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Mind Your Own Business, For Your Own Sake

I spend a lot of my day encouraging people to bravely and effectively speak their truths, which makes it a little weird to have this post devoted to the following message: There are lots of times when you should really shut up. I believe our words, time, emotions, and energy are all important resources that are to be used wisely. However, it is increasingly commonplace for folks to comment on just about everything people do. Maybe it’s because you can literally comment freely on social media. But, I don’t really care why. It’s a ridiculous waste. And it’s unhealthy. Some examples that really irk me are based on my own life experience… It’s weird to me that so many people are down on pregnant women for (gasp) exercising during their pregnancies. Maybe they are continuing to run or do CrossFit, because     . . . read more

Compassion Fatigue and Tai Chi

This is a guest post by Celia Grand of the Riverview Foundation. Many thanks to Celia for sharing this information! compassion fatigue (dictionary.com) fatigue, emotional distress, or apathy resulting from the constant demands of caring for others or from constant appeals from charities: compassion fatigue experienced by doctors and nurses. Many of us work in high stress jobs, have too many personal responsibilities and little time to balance ourselves. Stress is a force that interferes with mental clarity, stability of emotions and physical ease. In addition to life stress, as caregivers we are susceptible to compassion fatigue. We take in volumes of overwhelming emotional material. Our bodies, mind and spirit strategize to cope with all that we hold outside of our conscious awareness. For example: our adrenal glands may pump out extra adrenaline to get us through the day while cortisol rushes through our bodies to try to bring it back into homeostasis. This taxing of our adrenals causes problems with sleep or may lead us to over eat to keep our energy going. Exercising may not energize     . . . read more

The Haters

This week I got unusually fed up. I even ranted on Facebook, which was truly a first for me. All the hatin’ was starting to get old. My breaking point appears to be when people have strong angry reactions to seemingly non-controversial subjects. I started getting agitated about a post that basically said CrossFit is fundamentally unsafe, due to the risk of rhabdomyolysis. This is potentially helpful information. However, the article focuses on CrossFit with no evidence of the frequency of occurrence relative to other sports. In short, it was a jab at a sport in the guise of a legitimate warning. It wears on me, this hating just to be negative. I got pushed over the edge today reading a lovely article about LL Bean’s exceptional return policy. I was surprised by the many comments and decided to take     . . . read more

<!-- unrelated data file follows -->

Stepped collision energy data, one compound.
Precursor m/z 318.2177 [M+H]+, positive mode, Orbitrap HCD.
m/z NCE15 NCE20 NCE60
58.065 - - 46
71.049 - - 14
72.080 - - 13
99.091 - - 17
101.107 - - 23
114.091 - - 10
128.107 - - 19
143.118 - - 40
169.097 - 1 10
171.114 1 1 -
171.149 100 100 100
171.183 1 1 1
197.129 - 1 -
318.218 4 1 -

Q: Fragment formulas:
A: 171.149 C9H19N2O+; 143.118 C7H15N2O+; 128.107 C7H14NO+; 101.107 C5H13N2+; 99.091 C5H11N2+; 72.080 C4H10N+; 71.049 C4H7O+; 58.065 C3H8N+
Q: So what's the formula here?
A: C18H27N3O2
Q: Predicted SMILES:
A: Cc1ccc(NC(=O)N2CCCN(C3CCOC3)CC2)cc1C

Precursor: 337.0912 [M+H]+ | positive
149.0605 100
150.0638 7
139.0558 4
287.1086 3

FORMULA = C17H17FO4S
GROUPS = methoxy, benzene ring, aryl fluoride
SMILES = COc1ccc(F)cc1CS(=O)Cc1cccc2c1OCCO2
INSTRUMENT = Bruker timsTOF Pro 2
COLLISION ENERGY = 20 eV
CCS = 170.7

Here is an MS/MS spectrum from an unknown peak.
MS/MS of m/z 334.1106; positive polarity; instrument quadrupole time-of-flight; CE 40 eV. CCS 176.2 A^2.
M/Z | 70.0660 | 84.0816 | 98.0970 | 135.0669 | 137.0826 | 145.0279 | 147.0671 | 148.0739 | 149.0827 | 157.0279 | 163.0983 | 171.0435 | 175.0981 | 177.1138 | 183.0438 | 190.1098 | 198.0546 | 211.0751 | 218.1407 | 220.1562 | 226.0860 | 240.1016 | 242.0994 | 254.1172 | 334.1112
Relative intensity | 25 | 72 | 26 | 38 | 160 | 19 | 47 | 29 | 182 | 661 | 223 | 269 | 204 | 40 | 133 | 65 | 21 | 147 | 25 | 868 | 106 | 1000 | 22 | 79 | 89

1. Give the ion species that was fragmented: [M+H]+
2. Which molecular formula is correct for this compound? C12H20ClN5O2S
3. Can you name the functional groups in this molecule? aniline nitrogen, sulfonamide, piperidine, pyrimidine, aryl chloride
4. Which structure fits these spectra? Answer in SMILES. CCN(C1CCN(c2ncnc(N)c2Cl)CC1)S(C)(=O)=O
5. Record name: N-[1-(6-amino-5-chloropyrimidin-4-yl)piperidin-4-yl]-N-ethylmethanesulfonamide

Assertiveness

  Assertiveness is… caring about a situation, cause, one’s self, or a relationship enough to speak or take action when needed. preserving one’s integrity, duty, connection, or worth. well-intentioned words or actions for the benefit of truth, justice, fairness, safety, well-being, or connectedness. exercising a human right to set and maintain boundaries, which are the basis of healthy, functional relationships. a respectful exchange of words, ideas, or actions that leads to a productive outcome. validating the feelings of all involved even when there is discord and disagreement. using skillful communication to motivate others to listen and respond appropriately. In short, assertiveness is a way of communicating that allows us to have authentic, connected relationships and a thoughtful, effective response to disagreement, discord, difficulty, and disregard.   Want to learn more about assertiveness? The Women’s Mini-Workshop on Assertiveness is this Thursday     . . . read more

Allowing Ourselves to Feel

Note from Hannah: I’m pleased to feature this guest post by Jennifer Barbour of anotherjennifer.com as part of the New Perspectives Series on mental health, wellness, and just being a human. Enjoy! I could feel my eyes start to sting as I fought back tears. Should I be crying? Is this professional? “Denise” read a letter from her then nine-year-old son, begging her to stop taking drugs so that they could be a family again. It was heart wrenching to hear. The three of us spent the day shooting a video for the treatment facility I worked for. I glanced at the filmmaker. He was concentrating on the shot. And while he was visibly affected by the content of the letter, he did not flinch. Earlier that day, Denise told me how she would bring her twin girls to the     . . . read more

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